Making my Social Media better – Part 1 – dlvr.it

I realised a some time ago, that my twitter accounts had little to say about the world at all.

First, I need to make something clear, for a long time I run two separate Twitter accounts. I use the MikeSharpewritr as an extension to this site and associated extensions, while another was for gaming and personal things to share. Another was that I needed to get promoting a YouTube channel that I am working on with other people.

I used to use a service called TwitterFeed, but that was shut down about a year before I wrote this article. The last article it posted was my announcement for my attempt at NaNoWriMo 2016 from this site. The main purpose of TwitterFeed was to post a link to an blog post on blog sites whenever the RSS Feed got updated. I found the TwitterFeed on 26th August 2008, less than an month after getting in to Twitter itself. (I got in to Twitter on the 7th August 2008)

RSS feeds have been around for many years and were a major part of the Podcasting delivery systems, until people started putting their Podcasts on YouTube. This very site can let anyone to subscribe to my site. There is even a pair of links on every page for this site’s RSS Feeds under the Meta Section. In theory, RSS feeds can tell a computer if there has been an update without the need to load the full page and all it’s content. Podcast software will download the media files attached to RSS feed.

So, time for a replacement, and I’d rather like it to be “low” maintenance. I’d rather not be manually posting links everytime I want to share content from various sources. The initial recommendation was for Dlvr.it. I knew other people had been using this, and I’ve seen this was used as the Twitter app to post particular tweets in the past. One of the recommendations was from the TwitterFeed team, as a possible “replacement” to there own services.

As the new YouTube Channel needed Promotion, and I still wanted the built in Twitter tools available for possible Twitter account for that YouTube Channel. I just needed my personal twitter account share the video, ideally within a few hours later. But the question was how? It turns out that YouTube has RSS Feeds in the back end. It was more apparent about 8 years ago, when I was setting up Twitterfeed for a few sites, including this one. With a quick Google search, the method to find the RSS Feed address was soon found on the YouTube’s own Help pages.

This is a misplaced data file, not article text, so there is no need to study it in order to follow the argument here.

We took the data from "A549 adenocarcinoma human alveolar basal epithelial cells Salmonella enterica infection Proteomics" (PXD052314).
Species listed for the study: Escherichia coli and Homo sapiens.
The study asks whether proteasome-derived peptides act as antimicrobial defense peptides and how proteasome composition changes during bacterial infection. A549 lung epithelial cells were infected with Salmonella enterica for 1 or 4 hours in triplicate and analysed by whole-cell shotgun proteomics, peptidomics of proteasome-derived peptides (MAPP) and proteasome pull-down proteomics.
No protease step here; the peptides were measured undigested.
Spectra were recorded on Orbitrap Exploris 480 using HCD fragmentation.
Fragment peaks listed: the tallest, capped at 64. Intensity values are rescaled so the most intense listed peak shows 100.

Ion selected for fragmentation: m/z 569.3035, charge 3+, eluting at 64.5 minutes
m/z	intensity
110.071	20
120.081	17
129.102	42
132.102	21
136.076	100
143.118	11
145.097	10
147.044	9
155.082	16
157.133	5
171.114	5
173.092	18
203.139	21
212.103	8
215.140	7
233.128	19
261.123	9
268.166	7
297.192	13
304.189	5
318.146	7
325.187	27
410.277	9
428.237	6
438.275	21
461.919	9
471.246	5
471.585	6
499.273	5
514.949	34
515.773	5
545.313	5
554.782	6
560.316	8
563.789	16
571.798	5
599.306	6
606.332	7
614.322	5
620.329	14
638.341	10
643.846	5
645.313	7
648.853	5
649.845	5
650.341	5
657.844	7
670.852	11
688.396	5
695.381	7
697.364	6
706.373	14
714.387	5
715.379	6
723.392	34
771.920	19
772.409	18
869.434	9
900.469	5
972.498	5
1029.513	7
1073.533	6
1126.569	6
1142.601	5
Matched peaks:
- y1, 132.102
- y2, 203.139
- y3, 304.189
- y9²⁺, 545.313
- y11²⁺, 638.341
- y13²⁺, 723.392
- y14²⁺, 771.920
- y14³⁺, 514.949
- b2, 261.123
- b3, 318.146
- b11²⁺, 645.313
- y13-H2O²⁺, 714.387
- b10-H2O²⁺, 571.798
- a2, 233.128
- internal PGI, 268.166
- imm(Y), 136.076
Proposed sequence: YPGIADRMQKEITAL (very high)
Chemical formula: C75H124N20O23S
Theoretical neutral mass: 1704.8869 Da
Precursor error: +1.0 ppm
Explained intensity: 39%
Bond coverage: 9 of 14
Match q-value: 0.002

With RSS feed address in hand, it was time to setup Dlvr.it. It was quite easy, as I could use my the intended Twitter account as Login. That will saved some time, when I choose the account to to share to.

Automated Feed Setup Screen in Dlvr.it as of 27 November 2017

DLVR.IT OPTIONS

Due changes to Dlvr.it made during writing, I will convey the “current” version of this service as of writing, not as it was when I started. During this time, both Twitter and Dlvr.it added support for 280 characters for English users such as myself.

After creating my account, I needed to tell the Dlvr.it which RSS feed I want to use. Since I already had one in already, this was easy. After it ran a check to see if the Address was a valid RSS feed, there came a new with a Series of options. Many options were commonly found on a many Podcatchers and RSS reader software. Refresh time, is one of the more common ones, which basicly was how often that feed was checked. Computers and services need to regularly check the RSS feed for changes before informing the User that a feed as been updated, so timer is how often they check the RSS feed.

Dlvr.it has the ability for the to check the post and post an appropriate image from the post in question. Quite often this will be first image within a Blog post, or the Youtube thumbnail. Both of these make a Tweet standout more as there will a image in addition to the link to a post in question.

Additional options include an automatic Hashtag converter, and add auto Prefix/Suffix text on selected feeds. There are even filter options to prevent or allow certain content though via user generated rules.

Finally, I had to choose a Social Media platform to post to. As I signed up with a Twitter account this was already set up ready to post. Other sites include Facebook, and several others. I could add a second Twitter account, however to do this I would need pay, which I choose not to as this is for Personal use. This even had addition posting options, which is mostly the same the Feed’s own. This is mainly to create certain changes for each of the multiple accounts in which is unlocked with Pro mode.